Romans Made Up Jesus as Wartime Propaganda to Pacify Jews, US Scholar Claims

Author Joseph Atwill has steered away from the mainstream scholarly consensus that Jesus Christ did exist, suggesting that his biography was constructed, sometimes through unobvious parallels, on that of first-century Roman Emperor Titus Flavius.

Joseph Atwill, an American self-described Bible scholar, has claimed that Christianity emerged as a Roman conspiracy to quell the Jewish resistance, and that Jesus Christ was fabricated as a “psychological warfare” after conventional means proved ineffective.

“Jewish sects in Palestine at the time, who were waiting for a prophesied warrior Messiah, were a constant source of violent insurrection during the first century,” said Atwill, who authored a controversial book titled Caesar’s Messiah, which argues that the New Testament gospels were written as wartime propaganda by first-century Roman scholars.

He claimed that the goal was to conceive a peaceful Jewish sect in a bid to balance out strong pro-independence sentiment in the province of Roman Judea, which saw a series of revolts by Jewish people against Rome.

“When the Romans had exhausted conventional means of quashing rebellion, they switched to psychological warfare. They surmised that the way to stop the spread of zealous Jewish missionary activity was to create a competing belief system,” Atwill explained.

“That’s when the ‘peaceful’ Messiah story was invented. Instead of inspiring warfare, this Messiah urged turn-the-other-cheek pacifism and encouraged Jews to ‘give onto Caesar’ and pay their taxes to Rome.”

Atwill argued that Jesus Christ “may be the only fictional character in literature whose entire life story can be traced to other sources. Once those sources are all laid bare, there’s simply nothing left.”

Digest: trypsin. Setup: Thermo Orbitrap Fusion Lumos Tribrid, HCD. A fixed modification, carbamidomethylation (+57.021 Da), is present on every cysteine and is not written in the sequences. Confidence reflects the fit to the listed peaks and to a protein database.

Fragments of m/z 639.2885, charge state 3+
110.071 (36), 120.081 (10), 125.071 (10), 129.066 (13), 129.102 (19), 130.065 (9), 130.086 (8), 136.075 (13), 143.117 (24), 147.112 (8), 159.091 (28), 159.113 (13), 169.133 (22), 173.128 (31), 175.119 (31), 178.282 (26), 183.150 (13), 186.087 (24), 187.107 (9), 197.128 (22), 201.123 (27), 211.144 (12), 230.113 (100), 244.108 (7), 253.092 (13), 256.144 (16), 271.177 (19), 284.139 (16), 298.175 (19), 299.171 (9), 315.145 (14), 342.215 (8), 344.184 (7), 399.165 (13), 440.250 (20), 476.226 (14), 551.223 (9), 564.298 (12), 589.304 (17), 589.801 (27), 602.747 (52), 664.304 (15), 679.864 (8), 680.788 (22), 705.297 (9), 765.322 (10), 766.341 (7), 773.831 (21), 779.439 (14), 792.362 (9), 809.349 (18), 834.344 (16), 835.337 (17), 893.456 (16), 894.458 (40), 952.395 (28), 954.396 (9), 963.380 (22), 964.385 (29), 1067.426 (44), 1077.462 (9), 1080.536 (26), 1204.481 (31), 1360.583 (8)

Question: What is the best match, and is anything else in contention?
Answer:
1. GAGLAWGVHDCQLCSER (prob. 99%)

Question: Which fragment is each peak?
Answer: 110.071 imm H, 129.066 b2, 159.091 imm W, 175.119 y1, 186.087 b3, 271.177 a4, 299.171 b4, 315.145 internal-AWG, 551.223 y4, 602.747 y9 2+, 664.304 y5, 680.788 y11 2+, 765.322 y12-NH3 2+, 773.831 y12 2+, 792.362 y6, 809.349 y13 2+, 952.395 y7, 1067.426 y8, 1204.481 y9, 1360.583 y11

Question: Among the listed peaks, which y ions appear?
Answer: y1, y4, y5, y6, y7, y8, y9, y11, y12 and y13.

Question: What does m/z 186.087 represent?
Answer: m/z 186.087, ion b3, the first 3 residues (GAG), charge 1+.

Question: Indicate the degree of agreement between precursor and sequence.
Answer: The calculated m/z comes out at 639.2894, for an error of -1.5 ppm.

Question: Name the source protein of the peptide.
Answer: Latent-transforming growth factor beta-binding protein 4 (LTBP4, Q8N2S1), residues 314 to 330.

He purported that the Romans fabricated the story of Jesus Christ sometime after the Jewish revolt of 66-73 A.D., which came to be the first of three major rebellions.

Atwill said he made the discovery when he was studying The Wars of the Jews by historian Flavius Josephus, the only known complete first-century account of the history of Judaism.

According to Atwill, the biography of Jesus, as detailed in the New Testament, was modelled on the biography of Emperor Titus Flavius Vespasianus, who destroyed Jerusalem and the Second Temple and soon suppressed the first revolt.

“I started to notice a sequence of parallels between the two texts,” Atwill recounted. “Although it’s been recognised by Christian scholars for centuries that the prophecies of Jesus appear to be fulfilled by what Josephus wrote about in the First Jewish-Roman war, I was seeing dozens more.”

“What seems to have eluded many scholars is that the sequence of events and locations of Jesus ministry are more or less the same as the sequence of events and locations of the military campaign of Titus Flavius as described by Josephus. This is clear evidence of a deliberately constructed pattern,” he said, adding that the biography of Jesus was constructed “tip to stern, on prior stories, but especially on the biography of a Roman Caesar.”

Atwill maintained that Romans left “a kind of puzzle literature… and the solution to that puzzle is ‘We invented Jesus Christ, and we’re proud of it.’”

He went on to describe Christianity as an “insidious form of mind control that has led to blind acceptance of serfdom, poverty, and war throughout history.”

“To this day, especially in the United States, it is used to create support for war in the Middle East,” he said.

The author acknowledged that his conclusions were not meant to “cause Christians any harm,” but raising awareness is important to tell “the truth about our past so we can understand how and why governments create false histories and false gods. They often do it to obtain a social order that is against the best interests of the common people.”

1 thought on “Romans Made Up Jesus as Wartime Propaganda to Pacify Jews, US Scholar Claims

  1. É uma leitura a reflexão “profunda”, sem com isso, deixarmos de ter fé no criador.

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